Sidewalk Artist-Local illustrator uses Toronto as a muse for his comic visions
When Mike Parsons began illustrating his first series in 2001, the concept was simple. Using amorphous “bubble people” and an ominous skyline-heavy black ink on white paper- the artist wanted to address the city as a faceless crowd against a harsh landscape, find out who the people are, and what the city is.
The series depicted dystopian scenes, masses of white eyeballs or faceless heads crowded together between brutalist buildings that seem to be caving in over each other. Citing Ralph Steadman as his biggest influence, a fact his art makes clear- Parsons calls his work something between illustration and comics.
“I liked the idea of using comics to tell real people stories, not just stories about superheroes,” he says. “I see the shape of the city like a gear. From afar, it looks like a faceless conglomeration of misguided ideologies. But within these giant gears, everyone is connected. If you’re aware that you’re part of that gear, it’s not faceless anymore; you can contribute. And that’s where people find hope.”
If you don’t know the name, chances are you’ve seen the art. Parsons’ gritty ink drawings have, since 2001, become among the most recognizable in the city, the result, at least in part, of his creating much of it publicly.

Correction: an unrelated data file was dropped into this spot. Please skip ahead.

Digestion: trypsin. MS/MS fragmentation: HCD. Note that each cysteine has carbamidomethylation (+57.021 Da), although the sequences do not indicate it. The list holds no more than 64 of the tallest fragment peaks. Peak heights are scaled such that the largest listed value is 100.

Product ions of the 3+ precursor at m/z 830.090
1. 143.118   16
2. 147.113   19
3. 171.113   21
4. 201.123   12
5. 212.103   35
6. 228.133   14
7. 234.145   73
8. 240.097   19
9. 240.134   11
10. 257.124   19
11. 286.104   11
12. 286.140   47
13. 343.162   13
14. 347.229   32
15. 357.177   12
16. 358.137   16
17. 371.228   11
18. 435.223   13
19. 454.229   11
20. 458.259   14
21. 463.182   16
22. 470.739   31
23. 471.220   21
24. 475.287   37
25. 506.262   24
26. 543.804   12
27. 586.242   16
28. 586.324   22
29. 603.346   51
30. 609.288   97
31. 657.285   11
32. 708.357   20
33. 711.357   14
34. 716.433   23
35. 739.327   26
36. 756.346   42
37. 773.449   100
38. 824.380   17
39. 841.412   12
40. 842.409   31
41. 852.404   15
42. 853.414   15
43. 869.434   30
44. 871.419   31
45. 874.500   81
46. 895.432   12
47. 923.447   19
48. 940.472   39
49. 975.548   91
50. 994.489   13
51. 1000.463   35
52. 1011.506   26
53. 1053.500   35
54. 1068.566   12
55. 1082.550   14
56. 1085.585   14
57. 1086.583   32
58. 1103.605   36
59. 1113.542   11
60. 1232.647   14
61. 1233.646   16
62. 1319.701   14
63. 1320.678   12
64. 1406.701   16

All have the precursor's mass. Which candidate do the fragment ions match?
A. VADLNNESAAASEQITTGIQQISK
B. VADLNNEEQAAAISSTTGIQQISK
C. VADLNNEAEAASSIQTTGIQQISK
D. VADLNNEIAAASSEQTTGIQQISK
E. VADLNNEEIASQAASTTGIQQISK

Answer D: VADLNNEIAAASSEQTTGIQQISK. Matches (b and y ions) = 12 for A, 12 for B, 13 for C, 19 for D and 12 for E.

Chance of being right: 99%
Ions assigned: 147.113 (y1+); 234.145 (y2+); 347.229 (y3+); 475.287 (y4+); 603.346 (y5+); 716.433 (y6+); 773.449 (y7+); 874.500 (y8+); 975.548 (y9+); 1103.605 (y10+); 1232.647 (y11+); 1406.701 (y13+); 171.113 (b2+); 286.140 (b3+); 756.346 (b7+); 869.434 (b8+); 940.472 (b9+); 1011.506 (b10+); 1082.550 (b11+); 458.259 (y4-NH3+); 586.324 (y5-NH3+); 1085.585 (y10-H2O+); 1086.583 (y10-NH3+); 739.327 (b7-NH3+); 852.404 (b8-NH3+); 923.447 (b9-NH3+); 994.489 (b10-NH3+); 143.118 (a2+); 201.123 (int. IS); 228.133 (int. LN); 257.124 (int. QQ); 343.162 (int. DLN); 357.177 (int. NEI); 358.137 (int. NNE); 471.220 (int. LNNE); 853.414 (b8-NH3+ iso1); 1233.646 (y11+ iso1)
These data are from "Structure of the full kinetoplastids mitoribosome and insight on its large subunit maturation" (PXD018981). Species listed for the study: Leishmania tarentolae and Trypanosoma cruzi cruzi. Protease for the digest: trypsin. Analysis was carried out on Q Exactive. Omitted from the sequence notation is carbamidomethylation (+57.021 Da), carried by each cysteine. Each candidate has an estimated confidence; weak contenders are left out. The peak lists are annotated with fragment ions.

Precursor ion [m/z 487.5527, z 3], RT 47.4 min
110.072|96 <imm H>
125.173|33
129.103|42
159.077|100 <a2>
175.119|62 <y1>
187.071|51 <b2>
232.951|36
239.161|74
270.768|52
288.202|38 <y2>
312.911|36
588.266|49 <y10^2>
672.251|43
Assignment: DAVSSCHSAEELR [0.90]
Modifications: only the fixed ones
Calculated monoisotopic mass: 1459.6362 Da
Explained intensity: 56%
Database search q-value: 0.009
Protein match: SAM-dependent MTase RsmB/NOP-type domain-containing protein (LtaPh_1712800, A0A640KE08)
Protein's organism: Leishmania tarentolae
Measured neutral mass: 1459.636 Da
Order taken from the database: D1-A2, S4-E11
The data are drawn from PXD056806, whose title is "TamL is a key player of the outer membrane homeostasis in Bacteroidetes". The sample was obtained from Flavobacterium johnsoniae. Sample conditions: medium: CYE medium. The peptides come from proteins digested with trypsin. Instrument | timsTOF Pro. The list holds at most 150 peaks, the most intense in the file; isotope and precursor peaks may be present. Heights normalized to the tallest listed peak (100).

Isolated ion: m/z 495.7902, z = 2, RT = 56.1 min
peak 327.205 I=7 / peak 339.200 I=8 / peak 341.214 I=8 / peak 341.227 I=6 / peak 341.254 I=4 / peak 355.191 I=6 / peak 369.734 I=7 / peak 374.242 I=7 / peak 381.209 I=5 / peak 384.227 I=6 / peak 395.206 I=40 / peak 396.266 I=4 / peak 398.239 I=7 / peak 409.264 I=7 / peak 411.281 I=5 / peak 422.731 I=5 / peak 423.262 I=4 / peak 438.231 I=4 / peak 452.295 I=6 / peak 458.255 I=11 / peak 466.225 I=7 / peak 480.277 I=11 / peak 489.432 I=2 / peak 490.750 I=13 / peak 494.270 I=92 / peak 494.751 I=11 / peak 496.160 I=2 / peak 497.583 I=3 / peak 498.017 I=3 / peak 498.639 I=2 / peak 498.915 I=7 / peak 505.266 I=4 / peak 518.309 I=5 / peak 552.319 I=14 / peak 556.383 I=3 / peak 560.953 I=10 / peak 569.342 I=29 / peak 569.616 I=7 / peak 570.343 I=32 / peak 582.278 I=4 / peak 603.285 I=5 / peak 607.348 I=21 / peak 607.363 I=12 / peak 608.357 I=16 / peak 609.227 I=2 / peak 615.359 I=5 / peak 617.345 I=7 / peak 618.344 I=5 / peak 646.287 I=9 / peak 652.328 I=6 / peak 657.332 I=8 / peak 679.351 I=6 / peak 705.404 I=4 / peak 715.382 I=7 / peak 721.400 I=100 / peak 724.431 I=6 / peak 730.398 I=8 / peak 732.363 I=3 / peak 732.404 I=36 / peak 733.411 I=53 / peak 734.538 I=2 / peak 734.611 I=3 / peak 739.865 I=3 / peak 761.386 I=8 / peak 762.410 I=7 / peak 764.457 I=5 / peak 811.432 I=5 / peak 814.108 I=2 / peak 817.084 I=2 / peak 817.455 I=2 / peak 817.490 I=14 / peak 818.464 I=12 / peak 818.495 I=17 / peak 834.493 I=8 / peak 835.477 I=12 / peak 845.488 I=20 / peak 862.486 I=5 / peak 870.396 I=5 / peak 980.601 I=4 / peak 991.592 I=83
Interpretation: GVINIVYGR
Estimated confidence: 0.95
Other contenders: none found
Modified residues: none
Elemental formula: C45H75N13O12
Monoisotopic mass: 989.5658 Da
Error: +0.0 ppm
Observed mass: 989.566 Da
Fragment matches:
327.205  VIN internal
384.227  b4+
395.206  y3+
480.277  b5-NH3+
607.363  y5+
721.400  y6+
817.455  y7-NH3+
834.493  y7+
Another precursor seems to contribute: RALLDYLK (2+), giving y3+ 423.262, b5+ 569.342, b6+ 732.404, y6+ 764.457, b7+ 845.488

Perhaps you’ve walked past Parsons before. He could have been drawing on a 10 x 10 ft canvas on Queen St. W., surrounded by a crowd of onlookers; or painting a mural on a garage door in Kensington Market; maybe hunched over an 8x10 piece of paper on a busy downtown sidewalk, or engaging the curious public in conversation.
Like a character in one of his illustrations, Parsons wears all-black all the time, he rarely removes his black sunglasses and when he’s working he does so with the intensity he depict on paper.
And like the worlds he draws, his own life has at , at times, been fraught with tension, sacrifice and difficulty.
It was a slow process but he began to make money. He began producing comics and people bought them. Murals and bigger pieces were being commissioned and his experiences allowed Parsons to begin fleshing out the narrative of the city in his art.
Now Parsons lives comfortably. He maintains a website, through which he sells his art, T-shirts and comic books- all of which are flying off the shelves.
This is an exert of the sidewalk artist article by Jessica Humes which was published in the printed edition of the Toronto Star March 31, 2011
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